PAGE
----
Search About Newsletters Donate

Khaled Who?

An accused terrorist goes on trial. Manhattan yawns.

Just outside the imposing, brass doors of the federal court building in downtown Manhattan, half a dozen police officers armed with assault rifles stand at the ready, a bristling show of security that signals someone potentially dangerous is inside.

Who might be on trial, however, seems to be anyone’s guess.

“The cop from Staten Island?” wonders Evan Fong, a teenaged student watching the cluster of police vans near the court entrance. He means the New York police officer who was brought before a grand jury last month in the chokehold death of an African-American man, Eric Garner, on Staten Island.

“I thought it was the speaker of the assembly,” says Juliet Lee-Ramos, a school crossing guard who has been reading tabloid coverage about Sheldon Silver, the state assembly leader who was recently arrested on corruption charges.

It is seemingly impossible to find a passersby on this chilly morning who has even heard of Khaled al-Fawwaz, the Saudi man whose trial on the 26th floor of the courthouse has drawn the extra security. Even when they learn he is reputedly one of the ten top-ranking figures in Al Qaeda, and accused in the terror bombings that killed over 200 people in Kenya and Tanzania in 1998, no one hurries to the other side of the street.

“I’m not worried about him,” says Freeman McCrae, an 85-year-old Korean War veteran who is on his way to file a complaint against his landlord in a nearby court. “There could be a whole lot of terrorists right here in New York.”

Such nonchalance would have been inconceivable a few years ago. In 2009, the proposal to try Khalid Shaikh Mohammed, the accused mastermind behind the 9/11 attacks, sent the city into something approaching an uproar. Protesters in downtown Manhattan hurled insults at Attorney General Eric Holder, who had urged the trial be held in federal court. Politicians, especially Republicans, warned that the trial would again turn the city into a prime target for terrorism. Keeping New York safe, they said, would be an impossible logistical and financial challenge.

Even one of the city’s leading liberal voices, Bill de Blasio, then the Public Advocate and now the mayor, insisted that such a trial would be a “mistake.” Prosecuting the case so near to the site of the former World Trade Center, he said, would be to put the trial “literally at the immediate scene of the crime."

Mayor Michael Bloomberg initially supported the trial, saying it was fitting to indict terrorists in the city they had attacked. But then he bowed to the prevailing political winds, and urged the Justice Department to decide the detainees’ fate in military tribunals. A few months later, as the pressure continued, Holder canceled plans for a civilian trial.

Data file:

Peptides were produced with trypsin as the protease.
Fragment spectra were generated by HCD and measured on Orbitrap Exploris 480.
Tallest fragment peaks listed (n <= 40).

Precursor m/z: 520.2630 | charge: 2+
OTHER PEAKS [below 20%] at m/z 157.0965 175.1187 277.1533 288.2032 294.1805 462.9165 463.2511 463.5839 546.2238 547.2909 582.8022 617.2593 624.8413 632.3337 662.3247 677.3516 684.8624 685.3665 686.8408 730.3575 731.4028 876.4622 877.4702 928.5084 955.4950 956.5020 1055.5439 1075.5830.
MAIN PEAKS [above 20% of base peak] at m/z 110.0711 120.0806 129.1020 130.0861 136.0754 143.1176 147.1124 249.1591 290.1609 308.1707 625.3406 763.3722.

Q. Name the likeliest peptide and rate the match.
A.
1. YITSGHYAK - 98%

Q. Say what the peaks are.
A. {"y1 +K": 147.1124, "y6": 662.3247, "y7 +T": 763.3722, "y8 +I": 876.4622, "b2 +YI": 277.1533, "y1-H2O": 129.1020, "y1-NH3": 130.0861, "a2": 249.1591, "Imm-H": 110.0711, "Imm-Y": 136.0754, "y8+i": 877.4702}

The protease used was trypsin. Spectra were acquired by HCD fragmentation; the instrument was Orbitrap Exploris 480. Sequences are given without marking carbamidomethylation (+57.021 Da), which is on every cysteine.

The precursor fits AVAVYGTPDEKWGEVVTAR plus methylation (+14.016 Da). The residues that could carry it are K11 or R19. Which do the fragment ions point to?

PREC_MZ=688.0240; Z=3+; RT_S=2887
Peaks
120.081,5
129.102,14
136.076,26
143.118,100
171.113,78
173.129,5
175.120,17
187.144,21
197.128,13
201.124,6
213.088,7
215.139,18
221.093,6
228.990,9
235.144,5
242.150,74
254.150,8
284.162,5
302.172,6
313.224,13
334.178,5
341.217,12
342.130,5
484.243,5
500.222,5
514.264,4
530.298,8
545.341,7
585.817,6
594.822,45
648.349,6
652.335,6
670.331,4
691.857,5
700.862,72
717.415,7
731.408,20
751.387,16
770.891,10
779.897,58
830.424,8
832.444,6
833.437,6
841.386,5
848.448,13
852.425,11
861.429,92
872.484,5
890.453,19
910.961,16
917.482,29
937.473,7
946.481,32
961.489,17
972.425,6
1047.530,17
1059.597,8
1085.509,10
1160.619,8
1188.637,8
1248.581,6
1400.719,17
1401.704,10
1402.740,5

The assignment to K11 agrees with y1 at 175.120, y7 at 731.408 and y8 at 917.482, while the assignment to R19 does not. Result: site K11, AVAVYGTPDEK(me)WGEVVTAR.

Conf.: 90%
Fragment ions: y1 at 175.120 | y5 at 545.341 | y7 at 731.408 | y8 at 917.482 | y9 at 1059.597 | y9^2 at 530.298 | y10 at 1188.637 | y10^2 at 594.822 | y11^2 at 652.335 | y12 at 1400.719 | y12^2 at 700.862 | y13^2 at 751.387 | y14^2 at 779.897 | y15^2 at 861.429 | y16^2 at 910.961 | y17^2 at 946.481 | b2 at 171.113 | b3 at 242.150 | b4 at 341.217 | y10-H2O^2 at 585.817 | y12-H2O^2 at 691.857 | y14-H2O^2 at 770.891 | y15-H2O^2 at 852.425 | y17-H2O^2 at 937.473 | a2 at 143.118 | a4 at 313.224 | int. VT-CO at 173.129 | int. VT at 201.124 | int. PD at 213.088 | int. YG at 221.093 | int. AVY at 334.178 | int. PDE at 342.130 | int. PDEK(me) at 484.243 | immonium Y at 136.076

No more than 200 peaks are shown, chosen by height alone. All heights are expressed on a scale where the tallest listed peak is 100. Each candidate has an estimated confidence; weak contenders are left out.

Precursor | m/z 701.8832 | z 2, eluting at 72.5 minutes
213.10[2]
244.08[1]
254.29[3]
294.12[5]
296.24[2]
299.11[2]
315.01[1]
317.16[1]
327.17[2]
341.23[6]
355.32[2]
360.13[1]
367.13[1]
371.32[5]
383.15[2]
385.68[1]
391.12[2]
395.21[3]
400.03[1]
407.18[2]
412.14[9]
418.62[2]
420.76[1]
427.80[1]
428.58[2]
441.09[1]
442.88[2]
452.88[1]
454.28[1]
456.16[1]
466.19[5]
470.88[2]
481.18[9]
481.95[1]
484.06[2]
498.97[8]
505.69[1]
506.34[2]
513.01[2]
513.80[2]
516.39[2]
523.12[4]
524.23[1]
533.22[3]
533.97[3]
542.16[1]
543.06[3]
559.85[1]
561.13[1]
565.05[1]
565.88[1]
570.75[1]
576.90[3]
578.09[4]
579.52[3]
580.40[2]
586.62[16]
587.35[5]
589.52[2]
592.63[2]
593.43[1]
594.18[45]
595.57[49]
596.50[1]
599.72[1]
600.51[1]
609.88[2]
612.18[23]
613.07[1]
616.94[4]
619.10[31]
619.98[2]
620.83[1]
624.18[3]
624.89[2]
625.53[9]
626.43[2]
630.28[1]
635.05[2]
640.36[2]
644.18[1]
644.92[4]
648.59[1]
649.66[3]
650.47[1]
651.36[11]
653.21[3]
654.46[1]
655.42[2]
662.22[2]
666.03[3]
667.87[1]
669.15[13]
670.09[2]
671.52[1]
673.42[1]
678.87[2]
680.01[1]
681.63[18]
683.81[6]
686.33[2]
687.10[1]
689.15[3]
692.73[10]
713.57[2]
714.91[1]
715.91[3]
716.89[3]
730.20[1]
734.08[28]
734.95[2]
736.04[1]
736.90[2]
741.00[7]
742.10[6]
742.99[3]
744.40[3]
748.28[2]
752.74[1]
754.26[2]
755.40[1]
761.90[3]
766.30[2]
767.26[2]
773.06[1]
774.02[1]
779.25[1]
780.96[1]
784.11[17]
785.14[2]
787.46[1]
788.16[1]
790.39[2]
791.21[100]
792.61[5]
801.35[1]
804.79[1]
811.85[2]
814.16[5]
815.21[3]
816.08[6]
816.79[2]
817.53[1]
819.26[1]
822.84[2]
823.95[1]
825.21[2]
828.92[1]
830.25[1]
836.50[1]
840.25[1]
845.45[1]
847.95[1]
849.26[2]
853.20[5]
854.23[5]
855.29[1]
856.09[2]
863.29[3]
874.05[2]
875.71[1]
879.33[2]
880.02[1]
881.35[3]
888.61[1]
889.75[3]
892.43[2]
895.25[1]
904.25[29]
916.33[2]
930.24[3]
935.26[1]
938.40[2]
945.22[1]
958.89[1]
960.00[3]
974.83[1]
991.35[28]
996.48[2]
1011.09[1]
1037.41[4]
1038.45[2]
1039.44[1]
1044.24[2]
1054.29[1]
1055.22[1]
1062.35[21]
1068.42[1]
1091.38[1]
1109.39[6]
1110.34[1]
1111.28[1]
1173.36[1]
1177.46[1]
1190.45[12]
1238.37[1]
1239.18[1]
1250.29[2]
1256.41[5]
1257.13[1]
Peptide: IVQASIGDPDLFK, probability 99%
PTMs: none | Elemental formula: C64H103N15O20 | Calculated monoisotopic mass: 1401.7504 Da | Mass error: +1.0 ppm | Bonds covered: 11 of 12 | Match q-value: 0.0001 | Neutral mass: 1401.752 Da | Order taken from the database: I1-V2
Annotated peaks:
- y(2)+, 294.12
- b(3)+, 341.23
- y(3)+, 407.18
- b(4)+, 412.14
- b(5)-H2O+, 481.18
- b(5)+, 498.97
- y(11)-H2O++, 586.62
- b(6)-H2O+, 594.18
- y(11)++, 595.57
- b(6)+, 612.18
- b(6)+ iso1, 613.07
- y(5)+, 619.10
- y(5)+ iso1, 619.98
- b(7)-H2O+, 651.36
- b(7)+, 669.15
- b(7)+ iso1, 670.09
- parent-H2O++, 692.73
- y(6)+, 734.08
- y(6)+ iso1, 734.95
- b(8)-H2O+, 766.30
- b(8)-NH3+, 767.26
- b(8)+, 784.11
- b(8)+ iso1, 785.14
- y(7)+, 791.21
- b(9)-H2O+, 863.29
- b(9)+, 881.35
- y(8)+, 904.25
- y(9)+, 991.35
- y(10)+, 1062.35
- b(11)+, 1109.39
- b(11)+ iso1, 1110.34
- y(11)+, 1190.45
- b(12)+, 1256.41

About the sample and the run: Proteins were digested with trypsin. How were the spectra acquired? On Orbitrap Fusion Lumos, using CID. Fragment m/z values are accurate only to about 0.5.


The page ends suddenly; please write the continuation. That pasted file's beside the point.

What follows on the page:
But in surprisingly short order, terror trials in Manhattan have become non-events.

In 2010, the trial of Ahmed Khalfan Ghailani was cast as “litmus test” for civilian terror trials. One vocal critic, Liz Cheney, argued it was “further proof that this Administration's policy of treating terrorism like a law enforcement matter is irresponsible and reckless.” But there were no reported demonstrations or security incidents surrounding the trial, which most New Yorkers seemed to greet with a shrug. An ACLU official praised the trial for putting fears about such trials to rest.

The past year has seen two additional trials. In September 2014, Sulaiman Abu Ghaith, a son-in-law of Osama bin Laden, was sentenced to life for his hand in al-Qaeda operations. Earlier this month, Mustafa Kamel Mustafa, a London-based cleric known as Abu Hamza al-Masri, was sentenced to life in prison for terrorist activities.

Inside the federal district court, Fawwaz’s trial runs much like any other. There is no line to pass through the metal detectors outside the courtroom. The dozen or so federal marshals in suits almost outnumber the spectators, who barely fill three rows in the audience.

At 10 a.m., Fawwaz enters from a locked side room. Dressed in a white kaftan and matching kufti, he takes a seat at a table with his defense team. He listens impassively during the morning’s testimony and occasionally passes a note from one of his attorneys to another.

If Fawwaz were to turn around in his chair — on one weekday morning, he never did — he would see past the near-empty courtroom and out through six full-length picture windows. Through the last one, he might catch a glimpse of a recent, iconic addition to the Manhattan skyline: the 104 stories of One World Trade Center, unveiled this year as a reminder of the 9/11 attacks and a symbol of the city’s resilience.

This article has been updated to reflect accurate figures in the 1998 bombings as well as corrected trial dates.